Although specific bars along the beach at Haad Rin are still allowed to sell magic shakes by paying monthly "fines," sometimes police watch for travelers who exit these establishments. Don't carry anything out!
Undercover, plain-clothed police — some real, some not — do roam the Full Moon Parties to entrap people by trying to sell them drugs. These situations often require the "officer" asking for a large bribe.
Is Marijuana Legal in Thailand?
When a traveler asks in a bar to purchase marijuana, the bartender sells it to them openly, causing many people to think it's no big deal. He then immediately phones an associate who may or may not be a legitimate police officer.
The cop then shakes down the traveler, busts them with the weed they just purchased, and demands an expensive bribe. The weed is confiscated and given back to the barman who shares in the bribe. The same product is later resold to the next unsuspecting traveler!
Buying Prescription Drugs in Thailand
Unlike in the United States where a prescription is required to obtain controlled medications, you can simply walk into many pharmacies throughout Thailand and purchase prescription drugs. The pills usually cost a fraction of the prices seen in the United States.
Although easy access can be handy for getting antibiotics or necessary medicines while traveling, some tourists abuse the open system and purchase large quantities of Valium (diazepam), sleeping pills, pain killers, Ritalin, Viagra, Adderall, and other popular drugs to take home.
Carrying these pills without a prescription or medical passport is illegal. A strip of Valium confiscated by authorities may get you a "no-no" wag of the finger, but too much may have you stammering for an explanation in an airport back office.
Another concern is the proliferation of fakes at pharmacies in Thailand. Generic, low-quality strips of pills produced in India are sometimes substituted for popular choices such as Valium and sold at pharmacies in the Khao San Road area in Bangkok.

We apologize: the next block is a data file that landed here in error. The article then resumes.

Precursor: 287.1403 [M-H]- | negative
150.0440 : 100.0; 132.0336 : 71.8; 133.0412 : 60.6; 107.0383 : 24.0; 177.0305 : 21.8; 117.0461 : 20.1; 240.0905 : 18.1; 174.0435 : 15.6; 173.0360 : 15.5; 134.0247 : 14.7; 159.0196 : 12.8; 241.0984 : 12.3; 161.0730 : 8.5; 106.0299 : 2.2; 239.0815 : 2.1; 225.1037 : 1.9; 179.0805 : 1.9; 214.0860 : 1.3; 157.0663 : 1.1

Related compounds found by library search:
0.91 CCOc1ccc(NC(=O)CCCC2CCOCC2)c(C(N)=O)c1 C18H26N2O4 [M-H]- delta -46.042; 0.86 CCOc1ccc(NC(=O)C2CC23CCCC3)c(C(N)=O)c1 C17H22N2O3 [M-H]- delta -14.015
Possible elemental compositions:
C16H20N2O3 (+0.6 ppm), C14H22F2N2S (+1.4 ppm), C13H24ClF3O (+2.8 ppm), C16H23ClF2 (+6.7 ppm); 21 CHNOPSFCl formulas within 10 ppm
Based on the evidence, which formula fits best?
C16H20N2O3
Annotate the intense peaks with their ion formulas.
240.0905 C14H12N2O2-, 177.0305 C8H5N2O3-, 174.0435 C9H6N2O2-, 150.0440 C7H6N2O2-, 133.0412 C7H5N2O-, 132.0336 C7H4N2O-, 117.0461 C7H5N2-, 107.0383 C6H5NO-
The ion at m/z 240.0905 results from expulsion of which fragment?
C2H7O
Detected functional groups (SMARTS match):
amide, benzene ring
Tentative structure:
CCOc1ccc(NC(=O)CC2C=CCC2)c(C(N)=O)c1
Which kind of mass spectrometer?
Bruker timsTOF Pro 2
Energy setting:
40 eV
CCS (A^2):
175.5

Magic Shakes and Happy Pizzas in Thailand
Throughout Southeast Asia, you'll sometimes encounter signs or menus advertising "magic" or "happy" foods and drinks. "Magic" typically means that the shake or drink contains psychedelic mushrooms, and "happy" denotes marijuana.
Drugs in Other Parts of Southeast Asia
Thailand's stance on drugs may seem extreme, but their neighbors are even more strict!
Getting busted in Singapore is no laughing matter; they impose a mandatory death penalty for drug traffickers and have executed several foreigners over the years. Vietnam executed 85 people in 2007 for drug-related crimes.
The ongoing "war on drugs" in the Philippines has been responsible for the deaths of more than 20,000 people since 2016.
Despite the threat of death penalties or severe prison sentences throughout most of Southeast Asia, a few traveler hotspots along the backpacker Banana Pancake Trail still openly advertise drugs without fear of repercussion.
Vang Vieng in Laos, famous for their tubing on the river and once-rambunctious party scene, is one such place. The Gili Islands in Indonesia, particularly Gili Trawangan, also have magic mushrooms listed openly on bar and restaurant menus.